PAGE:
Femara (generic name is Fempro with letrozole as an active substance) is an oral drug which can be an effective fertility treatment for women with ovulation problems, or for those with unexplained infertility.
This medication is in a class of drug called aromatase inhibitors.
Non-steroidal aromatase inhibitors, such as Anastrozole (Arimidex) and Letrozole (Femara, Fempro), inhibit the synthesis of estrogen via reversible competition for the aromatase enzyme.
When the aromatase enzyme is inhibited by the letrozole medication, estrogen levels are suppressed in young women. This results in the brain and pituitary gland increasing the output of FSH (follicle stimulating hormone).
Ovarian stimulation with the aromatase inhibitor letrozole has been proposed as one of the treatments for unexplained female infertility. In a multi-center study funded by the National Institute of Child Health and Development, ovarian stimulation with letrozole resulted in a significantly lower frequency of multiple gestation (i.e., twins or triplets) but also a lower frequency of live birth, as compared with gonadotropin but not with clomiphene citrate. In women that already ovulate on their own, treatment with Femara can result in development of multiple follicles and multiple eggs releasing, that can increase the chances for pregnancy as compared to release of a single egg with a natural menstrual cycle.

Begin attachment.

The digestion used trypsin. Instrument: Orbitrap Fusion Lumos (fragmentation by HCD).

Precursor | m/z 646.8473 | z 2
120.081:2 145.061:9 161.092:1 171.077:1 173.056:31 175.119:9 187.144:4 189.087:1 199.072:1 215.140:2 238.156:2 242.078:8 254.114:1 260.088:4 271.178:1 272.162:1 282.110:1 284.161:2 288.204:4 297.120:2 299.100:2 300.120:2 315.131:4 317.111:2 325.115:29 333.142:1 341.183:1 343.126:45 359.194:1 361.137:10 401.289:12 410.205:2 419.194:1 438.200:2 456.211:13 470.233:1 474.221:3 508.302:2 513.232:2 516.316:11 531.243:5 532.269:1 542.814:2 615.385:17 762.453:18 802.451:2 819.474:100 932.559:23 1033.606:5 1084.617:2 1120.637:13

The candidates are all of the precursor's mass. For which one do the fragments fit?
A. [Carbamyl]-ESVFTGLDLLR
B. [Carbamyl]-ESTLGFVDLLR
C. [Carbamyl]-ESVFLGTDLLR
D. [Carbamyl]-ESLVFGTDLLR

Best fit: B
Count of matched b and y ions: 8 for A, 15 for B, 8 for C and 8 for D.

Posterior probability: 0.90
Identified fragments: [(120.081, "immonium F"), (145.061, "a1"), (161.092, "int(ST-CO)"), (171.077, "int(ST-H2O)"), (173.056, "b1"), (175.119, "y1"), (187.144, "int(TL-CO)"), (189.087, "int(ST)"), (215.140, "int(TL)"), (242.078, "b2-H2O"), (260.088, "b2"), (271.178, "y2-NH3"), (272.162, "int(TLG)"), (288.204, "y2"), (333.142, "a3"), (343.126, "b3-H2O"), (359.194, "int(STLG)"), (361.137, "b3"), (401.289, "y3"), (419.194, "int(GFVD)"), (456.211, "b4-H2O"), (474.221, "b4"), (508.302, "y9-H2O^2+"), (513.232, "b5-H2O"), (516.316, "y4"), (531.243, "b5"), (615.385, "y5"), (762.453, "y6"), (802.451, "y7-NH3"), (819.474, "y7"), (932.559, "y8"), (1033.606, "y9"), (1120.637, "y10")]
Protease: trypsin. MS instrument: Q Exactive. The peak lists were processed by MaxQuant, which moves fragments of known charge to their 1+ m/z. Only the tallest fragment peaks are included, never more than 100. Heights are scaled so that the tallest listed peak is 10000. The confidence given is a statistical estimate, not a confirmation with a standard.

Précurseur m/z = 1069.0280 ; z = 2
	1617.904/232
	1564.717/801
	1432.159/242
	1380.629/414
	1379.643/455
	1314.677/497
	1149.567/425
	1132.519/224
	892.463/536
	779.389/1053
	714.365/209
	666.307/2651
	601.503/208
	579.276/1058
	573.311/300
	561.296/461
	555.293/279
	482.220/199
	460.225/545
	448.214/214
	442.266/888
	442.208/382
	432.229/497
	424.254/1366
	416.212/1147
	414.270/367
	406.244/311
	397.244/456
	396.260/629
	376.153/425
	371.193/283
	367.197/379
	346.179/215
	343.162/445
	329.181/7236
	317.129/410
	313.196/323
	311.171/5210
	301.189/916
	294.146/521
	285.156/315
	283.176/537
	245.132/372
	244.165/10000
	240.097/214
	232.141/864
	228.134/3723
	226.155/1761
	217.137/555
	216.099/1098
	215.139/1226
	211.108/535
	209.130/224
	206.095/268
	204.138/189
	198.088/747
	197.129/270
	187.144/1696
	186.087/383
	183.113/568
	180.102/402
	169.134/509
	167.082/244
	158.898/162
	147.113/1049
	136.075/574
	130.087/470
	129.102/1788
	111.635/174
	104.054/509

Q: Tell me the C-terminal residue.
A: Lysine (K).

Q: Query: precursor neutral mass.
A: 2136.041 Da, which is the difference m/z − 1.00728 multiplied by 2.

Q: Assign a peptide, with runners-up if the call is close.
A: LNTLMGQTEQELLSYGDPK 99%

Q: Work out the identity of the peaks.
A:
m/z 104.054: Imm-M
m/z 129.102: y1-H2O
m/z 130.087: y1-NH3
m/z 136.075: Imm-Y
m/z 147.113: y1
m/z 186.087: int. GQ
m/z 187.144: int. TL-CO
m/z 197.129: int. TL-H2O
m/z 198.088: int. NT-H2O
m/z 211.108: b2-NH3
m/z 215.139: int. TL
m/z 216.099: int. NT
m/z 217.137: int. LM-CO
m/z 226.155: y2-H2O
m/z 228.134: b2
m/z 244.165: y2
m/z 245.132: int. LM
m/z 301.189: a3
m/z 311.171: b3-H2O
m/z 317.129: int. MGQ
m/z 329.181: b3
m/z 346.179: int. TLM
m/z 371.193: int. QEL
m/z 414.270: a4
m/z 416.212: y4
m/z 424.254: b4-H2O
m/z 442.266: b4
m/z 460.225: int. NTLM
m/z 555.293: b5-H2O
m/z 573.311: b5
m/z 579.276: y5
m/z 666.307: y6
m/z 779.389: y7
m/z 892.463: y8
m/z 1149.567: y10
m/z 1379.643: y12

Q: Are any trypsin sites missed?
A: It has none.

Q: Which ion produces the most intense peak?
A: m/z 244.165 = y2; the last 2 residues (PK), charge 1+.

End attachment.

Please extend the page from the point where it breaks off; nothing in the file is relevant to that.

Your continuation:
Letrozole has been used for ovarian stimulation by fertility doctors since 2001 because it has fewer side-effects than clomiphene citrate (Clomid) and less chance of multiple gestation. Femara (Fempro) stimulates ovulation, uses to assist with unexplained infertility. Femara is considered a second choice, and usually only prescribed by a doctor when Clomid is not working.
The most common dose of Femara is 2.5 mg of Letrozole per day on days five through nine of the menstrual cycle.
Letrozole for men
Letrozole (Fempro) can be used to treat male infertility and the induction of spermatogenesis in a man with NOA (nonobstructive azoospermia). Testis biopsy showed normal spermatogenesis following 4 months of letrozole therapy.